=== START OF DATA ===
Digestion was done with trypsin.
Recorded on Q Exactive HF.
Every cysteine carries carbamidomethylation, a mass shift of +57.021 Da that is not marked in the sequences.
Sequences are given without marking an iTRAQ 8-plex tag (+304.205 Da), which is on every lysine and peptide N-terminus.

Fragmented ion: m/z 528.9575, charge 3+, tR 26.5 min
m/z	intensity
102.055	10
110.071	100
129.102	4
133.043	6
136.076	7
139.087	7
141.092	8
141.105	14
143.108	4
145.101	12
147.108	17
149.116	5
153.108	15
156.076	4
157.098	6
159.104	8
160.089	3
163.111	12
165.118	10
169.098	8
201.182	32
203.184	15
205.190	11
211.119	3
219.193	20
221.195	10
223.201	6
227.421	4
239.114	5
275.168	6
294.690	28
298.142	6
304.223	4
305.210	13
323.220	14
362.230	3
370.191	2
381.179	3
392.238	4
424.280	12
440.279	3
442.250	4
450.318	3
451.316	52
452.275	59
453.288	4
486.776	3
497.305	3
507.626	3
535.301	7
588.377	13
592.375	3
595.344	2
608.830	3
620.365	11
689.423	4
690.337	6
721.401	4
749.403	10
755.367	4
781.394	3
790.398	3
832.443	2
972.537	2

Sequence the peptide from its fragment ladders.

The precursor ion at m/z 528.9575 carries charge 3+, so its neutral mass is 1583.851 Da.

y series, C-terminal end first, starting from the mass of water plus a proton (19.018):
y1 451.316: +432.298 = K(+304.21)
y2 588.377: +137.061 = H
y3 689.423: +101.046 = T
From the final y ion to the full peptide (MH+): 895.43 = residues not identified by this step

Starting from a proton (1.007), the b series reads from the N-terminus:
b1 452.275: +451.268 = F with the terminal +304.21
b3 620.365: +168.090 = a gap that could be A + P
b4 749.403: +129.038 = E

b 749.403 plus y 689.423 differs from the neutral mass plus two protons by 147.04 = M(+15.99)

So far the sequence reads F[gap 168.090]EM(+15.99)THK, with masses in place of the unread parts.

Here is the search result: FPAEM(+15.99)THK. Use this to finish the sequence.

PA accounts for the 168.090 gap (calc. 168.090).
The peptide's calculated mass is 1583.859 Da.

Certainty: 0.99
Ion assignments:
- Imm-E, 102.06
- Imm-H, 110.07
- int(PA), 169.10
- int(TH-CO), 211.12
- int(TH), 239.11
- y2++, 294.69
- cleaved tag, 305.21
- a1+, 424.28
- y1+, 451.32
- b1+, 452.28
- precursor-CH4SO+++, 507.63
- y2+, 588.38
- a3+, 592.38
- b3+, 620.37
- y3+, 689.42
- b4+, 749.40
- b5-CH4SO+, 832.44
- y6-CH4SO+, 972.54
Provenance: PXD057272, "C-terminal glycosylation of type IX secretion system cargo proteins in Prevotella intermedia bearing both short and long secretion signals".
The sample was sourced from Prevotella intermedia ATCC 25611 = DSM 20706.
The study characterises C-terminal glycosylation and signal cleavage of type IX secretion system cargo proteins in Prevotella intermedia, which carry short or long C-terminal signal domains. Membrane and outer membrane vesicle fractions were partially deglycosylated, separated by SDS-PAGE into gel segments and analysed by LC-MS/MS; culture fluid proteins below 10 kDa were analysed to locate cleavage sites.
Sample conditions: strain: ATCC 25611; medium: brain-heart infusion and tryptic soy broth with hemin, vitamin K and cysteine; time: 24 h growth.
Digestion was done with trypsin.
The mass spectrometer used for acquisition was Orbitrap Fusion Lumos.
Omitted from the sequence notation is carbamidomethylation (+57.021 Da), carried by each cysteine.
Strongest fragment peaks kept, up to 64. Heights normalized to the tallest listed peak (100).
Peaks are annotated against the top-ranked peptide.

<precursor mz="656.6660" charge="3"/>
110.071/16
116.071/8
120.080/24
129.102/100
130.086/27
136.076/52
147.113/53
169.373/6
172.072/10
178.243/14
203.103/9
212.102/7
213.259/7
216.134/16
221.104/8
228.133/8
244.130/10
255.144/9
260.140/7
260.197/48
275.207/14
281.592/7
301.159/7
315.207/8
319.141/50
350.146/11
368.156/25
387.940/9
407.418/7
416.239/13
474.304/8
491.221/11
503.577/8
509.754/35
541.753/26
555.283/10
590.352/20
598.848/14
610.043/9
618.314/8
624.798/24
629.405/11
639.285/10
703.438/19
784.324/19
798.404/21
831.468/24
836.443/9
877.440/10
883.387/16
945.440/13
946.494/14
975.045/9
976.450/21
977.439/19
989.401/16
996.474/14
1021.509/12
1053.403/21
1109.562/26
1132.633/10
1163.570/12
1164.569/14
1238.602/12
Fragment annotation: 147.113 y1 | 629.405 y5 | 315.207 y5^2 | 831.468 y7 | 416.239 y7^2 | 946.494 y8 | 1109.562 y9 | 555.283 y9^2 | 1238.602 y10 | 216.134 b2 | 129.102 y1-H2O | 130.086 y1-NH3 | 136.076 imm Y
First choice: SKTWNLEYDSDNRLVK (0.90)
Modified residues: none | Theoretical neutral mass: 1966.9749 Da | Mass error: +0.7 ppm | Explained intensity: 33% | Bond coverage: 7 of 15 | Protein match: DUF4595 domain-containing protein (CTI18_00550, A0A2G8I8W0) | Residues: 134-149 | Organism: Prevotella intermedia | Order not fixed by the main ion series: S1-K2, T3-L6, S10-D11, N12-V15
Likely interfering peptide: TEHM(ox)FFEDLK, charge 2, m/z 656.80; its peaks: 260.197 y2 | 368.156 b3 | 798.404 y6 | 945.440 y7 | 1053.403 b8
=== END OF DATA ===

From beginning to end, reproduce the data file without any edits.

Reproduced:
Digestion was done with trypsin.
Recorded on Q Exactive HF.
Every cysteine carries carbamidomethylation, a mass shift of +57.021 Da that is not marked in the sequences.
Sequences are given without marking an iTRAQ 8-plex tag (+304.205 Da), which is on every lysine and peptide N-terminus.

Fragmented ion: m/z 528.9575, charge 3+, tR 26.5 min
m/z	intensity
102.055	10
110.071	100
129.102	4
133.043	6
136.076	7
139.087	7
141.092	8
141.105	14
143.108	4
145.101	12
147.108	17
149.116	5
153.108	15
156.076	4
157.098	6
159.104	8
160.089	3
163.111	12
165.118	10
169.098	8
201.182	32
203.184	15
205.190	11
211.119	3
219.193	20
221.195	10
223.201	6
227.421	4
239.114	5
275.168	6
294.690	28
298.142	6
304.223	4
305.210	13
323.220	14
362.230	3
370.191	2
381.179	3
392.238	4
424.280	12
440.279	3
442.250	4
450.318	3
451.316	52
452.275	59
453.288	4
486.776	3
497.305	3
507.626	3
535.301	7
588.377	13
592.375	3
595.344	2
608.830	3
620.365	11
689.423	4
690.337	6
721.401	4
749.403	10
755.367	4
781.394	3
790.398	3
832.443	2
972.537	2

Sequence the peptide from its fragment ladders.

The precursor ion at m/z 528.9575 carries charge 3+, so its neutral mass is 1583.851 Da.

y series, C-terminal end first, starting from the mass of water plus a proton (19.018):
y1 451.316: +432.298 = K(+304.21)
y2 588.377: +137.061 = H
y3 689.423: +101.046 = T
From the final y ion to the full peptide (MH+): 895.43 = residues not identified by this step

Starting from a proton (1.007), the b series reads from the N-terminus:
b1 452.275: +451.268 = F with the terminal +304.21
b3 620.365: +168.090 = a gap that could be A + P
b4 749.403: +129.038 = E

b 749.403 plus y 689.423 differs from the neutral mass plus two protons by 147.04 = M(+15.99)

So far the sequence reads F[gap 168.090]EM(+15.99)THK, with masses in place of the unread parts.

Here is the search result: FPAEM(+15.99)THK. Use this to finish the sequence.

PA accounts for the 168.090 gap (calc. 168.090).
The peptide's calculated mass is 1583.859 Da.

Certainty: 0.99
Ion assignments:
- Imm-E, 102.06
- Imm-H, 110.07
- int(PA), 169.10
- int(TH-CO), 211.12
- int(TH), 239.11
- y2++, 294.69
- cleaved tag, 305.21
- a1+, 424.28
- y1+, 451.32
- b1+, 452.28
- precursor-CH4SO+++, 507.63
- y2+, 588.38
- a3+, 592.38
- b3+, 620.37
- y3+, 689.42
- b4+, 749.40
- b5-CH4SO+, 832.44
- y6-CH4SO+, 972.54
Provenance: PXD057272, "C-terminal glycosylation of type IX secretion system cargo proteins in Prevotella intermedia bearing both short and long secretion signals".
The sample was sourced from Prevotella intermedia ATCC 25611 = DSM 20706.
The study characterises C-terminal glycosylation and signal cleavage of type IX secretion system cargo proteins in Prevotella intermedia, which carry short or long C-terminal signal domains. Membrane and outer membrane vesicle fractions were partially deglycosylated, separated by SDS-PAGE into gel segments and analysed by LC-MS/MS; culture fluid proteins below 10 kDa were analysed to locate cleavage sites.
Sample conditions: strain: ATCC 25611; medium: brain-heart infusion and tryptic soy broth with hemin, vitamin K and cysteine; time: 24 h growth.
Digestion was done with trypsin.
The mass spectrometer used for acquisition was Orbitrap Fusion Lumos.
Omitted from the sequence notation is carbamidomethylation (+57.021 Da), carried by each cysteine.
Strongest fragment peaks kept, up to 64. Heights normalized to the tallest listed peak (100).
Peaks are annotated against the top-ranked peptide.

<precursor mz="656.6660" charge="3"/>
110.071/16
116.071/8
120.080/24
129.102/100
130.086/27
136.076/52
147.113/53
169.373/6
172.072/10
178.243/14
203.103/9
212.102/7
213.259/7
216.134/16
221.104/8
228.133/8
244.130/10
255.144/9
260.140/7
260.197/48
275.207/14
281.592/7
301.159/7
315.207/8
319.141/50
350.146/11
368.156/25
387.940/9
407.418/7
416.239/13
474.304/8
491.221/11
503.577/8
509.754/35
541.753/26
555.283/10
590.352/20
598.848/14
610.043/9
618.314/8
624.798/24
629.405/11
639.285/10
703.438/19
784.324/19
798.404/21
831.468/24
836.443/9
877.440/10
883.387/16
945.440/13
946.494/14
975.045/9
976.450/21
977.439/19
989.401/16
996.474/14
1021.509/12
1053.403/21
1109.562/26
1132.633/10
1163.570/12
1164.569/14
1238.602/12
Fragment annotation: 147.113 y1 | 629.405 y5 | 315.207 y5^2 | 831.468 y7 | 416.239 y7^2 | 946.494 y8 | 1109.562 y9 | 555.283 y9^2 | 1238.602 y10 | 216.134 b2 | 129.102 y1-H2O | 130.086 y1-NH3 | 136.076 imm Y
First choice: SKTWNLEYDSDNRLVK (0.90)
Modified residues: none | Theoretical neutral mass: 1966.9749 Da | Mass error: +0.7 ppm | Explained intensity: 33% | Bond coverage: 7 of 15 | Protein match: DUF4595 domain-containing protein (CTI18_00550, A0A2G8I8W0) | Residues: 134-149 | Organism: Prevotella intermedia | Order not fixed by the main ion series: S1-K2, T3-L6, S10-D11, N12-V15
Likely interfering peptide: TEHM(ox)FFEDLK, charge 2, m/z 656.80; its peaks: 260.197 y2 | 368.156 b3 | 798.404 y6 | 945.440 y7 | 1053.403 b8